The same loop sees her interacting at length with Horse (Brendan Sexton III), a man without shoes or a home who lives in a nearby park. Her desire for human connection becomes so deep that she allows him to to cut her hair and later gives him shoes to wear. It is this encounter, where she forms a bond and helps out a fellow human, that sets her off on her most productive loop yet. Her time — and an intentional, selfless act — with Horse is what propels her into the next phase of her enlightenment. It’s how Nadia finds out she is not alone in her predicament, aka the cleanest metaphor for the human condition. In Alan Zaveri (Charlie Barnett), Nadia finds a literal kindred spirit caught up in the same temporal loop. By being her deathmate, Alan also turns out to also be a sort of soulmate, and together they must work to put right what has gone wrong. In episodes that traverse intimate family and romantic relationship breakdowns, the deafening refrain appears to be “Help one another, in order to help yourself.”
The introduction of Alan complicates Russian Doll, and Nadia, marvelously. We get to know Alan straightaway by his environment: He is a man who packs and demarcates his holiday suitcase in clear plastic bags, a man who listens to and repeats recorded daily affirmations (“I am loved and deserve love”). And when we get into the people in his life, more is revealed, via his interactions with them. Thanks to his own repeated loops, we see Alan with his neighbors, like the elderly man he has learned to anticipate and help with the building’s front door, and the young woman next door he pays to feed his single fish. Even more revealingly, we see him with his girlfriend, Beatrice (Dascha Polanco), and briefly with his mother (Lillias White). Both seem to view him as a fragile creature, to be gingerly approached. In these loops, as Alan continues to refuse to change, his friend, bodega operator Farran (Ritesh Rajan) tries to sell him on the value of therapy. Alan out-and-out rejects the idea. “I don’t do therapy,” he says. “I can do it by myself. I can.” Farran looks at him for a beat before pityingly replying, “No one can do anything by themselves.” Alan’s friends and family see him but can’t seem to reach him.
The control he wields over his home and his body — what great posture! — is absent everywhere else in his life. His compulsive tendency to perfectionism has turned into a personal prison, where he beats himself up for not reaching arbitrarily set goals. By the time the show finally reveals how he dies the first time, it has done such a fine job of hiding Alan’s many unresolved issues in plain sight, the feeling is not so much an “aha!” as a much sadder “Oh, of course.”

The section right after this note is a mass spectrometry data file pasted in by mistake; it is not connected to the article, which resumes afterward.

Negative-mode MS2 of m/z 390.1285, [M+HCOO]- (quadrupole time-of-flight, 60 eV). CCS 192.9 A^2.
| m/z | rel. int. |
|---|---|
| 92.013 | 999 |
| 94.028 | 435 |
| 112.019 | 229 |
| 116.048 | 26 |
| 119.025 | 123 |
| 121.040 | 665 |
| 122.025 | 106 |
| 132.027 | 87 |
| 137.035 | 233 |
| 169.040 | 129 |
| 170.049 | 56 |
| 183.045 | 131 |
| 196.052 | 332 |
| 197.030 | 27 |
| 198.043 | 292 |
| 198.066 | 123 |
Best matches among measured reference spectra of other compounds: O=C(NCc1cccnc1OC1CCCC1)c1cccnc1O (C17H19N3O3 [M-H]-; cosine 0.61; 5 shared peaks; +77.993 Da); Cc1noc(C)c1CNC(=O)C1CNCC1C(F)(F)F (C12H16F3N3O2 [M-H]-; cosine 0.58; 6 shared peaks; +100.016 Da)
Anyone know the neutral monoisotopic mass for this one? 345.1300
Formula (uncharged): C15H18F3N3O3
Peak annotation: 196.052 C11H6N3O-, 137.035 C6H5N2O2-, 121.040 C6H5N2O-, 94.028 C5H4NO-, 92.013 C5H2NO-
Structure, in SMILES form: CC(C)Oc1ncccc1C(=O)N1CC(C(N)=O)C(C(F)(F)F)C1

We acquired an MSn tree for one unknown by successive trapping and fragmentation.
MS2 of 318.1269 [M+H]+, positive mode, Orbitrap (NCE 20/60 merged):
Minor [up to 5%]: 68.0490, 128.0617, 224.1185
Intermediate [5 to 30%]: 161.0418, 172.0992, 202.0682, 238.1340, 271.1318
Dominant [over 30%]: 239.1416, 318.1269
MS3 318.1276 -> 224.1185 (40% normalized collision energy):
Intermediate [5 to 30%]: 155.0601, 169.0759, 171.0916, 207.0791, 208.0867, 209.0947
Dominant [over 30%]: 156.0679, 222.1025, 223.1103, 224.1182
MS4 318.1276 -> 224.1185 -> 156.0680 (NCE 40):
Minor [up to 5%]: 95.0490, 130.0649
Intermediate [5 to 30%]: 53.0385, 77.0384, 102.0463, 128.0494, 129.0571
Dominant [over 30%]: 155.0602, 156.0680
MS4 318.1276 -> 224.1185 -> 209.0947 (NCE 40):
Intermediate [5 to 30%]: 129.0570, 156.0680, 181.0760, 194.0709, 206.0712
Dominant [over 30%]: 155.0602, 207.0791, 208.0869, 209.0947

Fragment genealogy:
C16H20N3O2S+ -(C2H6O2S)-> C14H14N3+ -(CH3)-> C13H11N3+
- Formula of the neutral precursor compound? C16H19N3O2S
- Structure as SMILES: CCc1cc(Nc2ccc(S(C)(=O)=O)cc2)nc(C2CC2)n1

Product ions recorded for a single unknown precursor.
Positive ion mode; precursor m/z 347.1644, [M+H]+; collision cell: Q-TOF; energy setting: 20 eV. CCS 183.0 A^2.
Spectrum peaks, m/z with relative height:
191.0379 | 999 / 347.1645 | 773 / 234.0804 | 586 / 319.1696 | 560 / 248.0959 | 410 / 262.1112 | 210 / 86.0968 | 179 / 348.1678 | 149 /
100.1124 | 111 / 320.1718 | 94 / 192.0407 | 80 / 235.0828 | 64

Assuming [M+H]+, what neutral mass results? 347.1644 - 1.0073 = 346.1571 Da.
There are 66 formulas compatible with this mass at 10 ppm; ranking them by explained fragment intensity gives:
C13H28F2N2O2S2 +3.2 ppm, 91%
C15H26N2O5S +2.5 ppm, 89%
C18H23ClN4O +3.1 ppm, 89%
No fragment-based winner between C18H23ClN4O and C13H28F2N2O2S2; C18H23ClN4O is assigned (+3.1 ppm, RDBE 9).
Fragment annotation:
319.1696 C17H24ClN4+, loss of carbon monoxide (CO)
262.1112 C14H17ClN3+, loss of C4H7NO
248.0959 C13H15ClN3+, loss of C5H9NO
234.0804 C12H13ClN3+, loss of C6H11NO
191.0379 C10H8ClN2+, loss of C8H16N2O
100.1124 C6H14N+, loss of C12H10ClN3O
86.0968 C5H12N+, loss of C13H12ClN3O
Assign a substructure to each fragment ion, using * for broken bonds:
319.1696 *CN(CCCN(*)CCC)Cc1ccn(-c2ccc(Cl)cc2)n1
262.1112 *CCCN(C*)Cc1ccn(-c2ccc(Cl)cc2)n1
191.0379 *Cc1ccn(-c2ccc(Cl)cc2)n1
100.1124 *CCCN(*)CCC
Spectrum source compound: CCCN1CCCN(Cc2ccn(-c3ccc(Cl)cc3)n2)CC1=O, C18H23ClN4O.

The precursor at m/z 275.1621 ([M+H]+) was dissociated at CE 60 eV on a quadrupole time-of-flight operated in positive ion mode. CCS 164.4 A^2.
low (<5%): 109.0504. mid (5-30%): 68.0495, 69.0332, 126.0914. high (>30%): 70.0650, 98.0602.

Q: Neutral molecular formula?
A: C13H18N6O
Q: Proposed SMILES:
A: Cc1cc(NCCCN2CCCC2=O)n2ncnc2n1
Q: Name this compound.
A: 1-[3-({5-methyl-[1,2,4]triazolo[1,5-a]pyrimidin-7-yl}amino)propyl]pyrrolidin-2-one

Where Nadia embodies a refreshingly clear understanding — and acceptance — of a flawed self, Alan seems to suffer under the apprehension that he is a good guy who does not deserve to be trapped in this unknown in-between. To him, this existential limbo he and Nadia are existing in is “a purgatorial punishment for being a bad person,” though he can’t seem to figure out why the universe has got it so wrong in his case. Nadia dismisses his analysis as morally simplistic and narcissistic hokum — badness or goodness is irrelevant in her worldview (“There’s Hitler, and then there’s everyone else”). When Nadia posits a theory that their repeated deaths are harming other people as well, we get an understanding of the “what we owe to each other” at the core of the show. Off the back of this realization, Nadia is spurred to meet her ex’s daughter, whom she’s been avoiding. For his part, Alan confronts an unfaithful romantic foe, and says, “Look, I know it’s not up to me to punish you. But I don’t have to make this easy for you.” These characters’ behavioral growth, and by extension ours, is measured by how successfully they forge emotional connections.
The twist in the tale of Russian Doll is its ultimately squishy core, but that does not mean it’s not wrapped in something more steely. In a manner reflective of the moment, the show does not rush to tell us that everything will be okay in the end. The storyline of Nadia’s mother (Chloë Sevigny) — who remains resolutely psychologically unlabeled but is obviously unwell — is a tad undercooked, but rings of a depressing truth. We don’t always get to save ourselves, or others.
Russian Doll is ultimately the story of how we can save one another, once we have the tools to do so.
Like Russian Doll, The Good Place is also about connection.
Up to and after the grander revelation that the main four characters are in fact in the Bad Place, flashbacks show us the many ways they were awful while alive. Their flaws were enough to consign them to the moral dustbin, but in the Good Place their task, via Chidi’s previous earthly role as a professor of ethics and moral philosophy, is to become better, together. Spoiler: They do. And it’s no coincidence that the note that leads them back to one another after the reset (“ELEANOR — FIND CHIDI”) is written on a ripped out title page for What We Owe to Each Other, a book on contractualism by American philosopher T.M. Scanlon. In fact, there are casual references to Philippa Foot’s “trolley problem,” to Immanuel Kant, Martin Heidegger, John Stuart Mill, and David Hume, among others. If you were looking to make a starter reading list, you could do worse (but also better: it would’ve been nice to see Nigerian philosopher Sophie B. Oluwole casually resting alongside Jeremy Bentham).
Russian Doll doesn’t go the philosophy route, but it is a sort of harshly lit love letter to therapy and self-care. It is a study of human pain and how some of us get up from underneath it (hint: it is often with the acceptance and help of others). Russian Doll is also unabashedly tender, showing the soft underbelly of its protagonists even as it’s poking them to reveal what really makes them — and us, the viewers — tick. The skill of the writers and performers is evident by how it elevates what could be indulgent navel-gazing into a very specific kind of contemporaneously relevant art.
The real miracle of first The Good Place and now Russian Doll is not that they are fluent and self-assured but that they are somehow not stringently didactic, despite their moral transparency. To be better, these shows tell us, we must turn to one another, over and over again. ●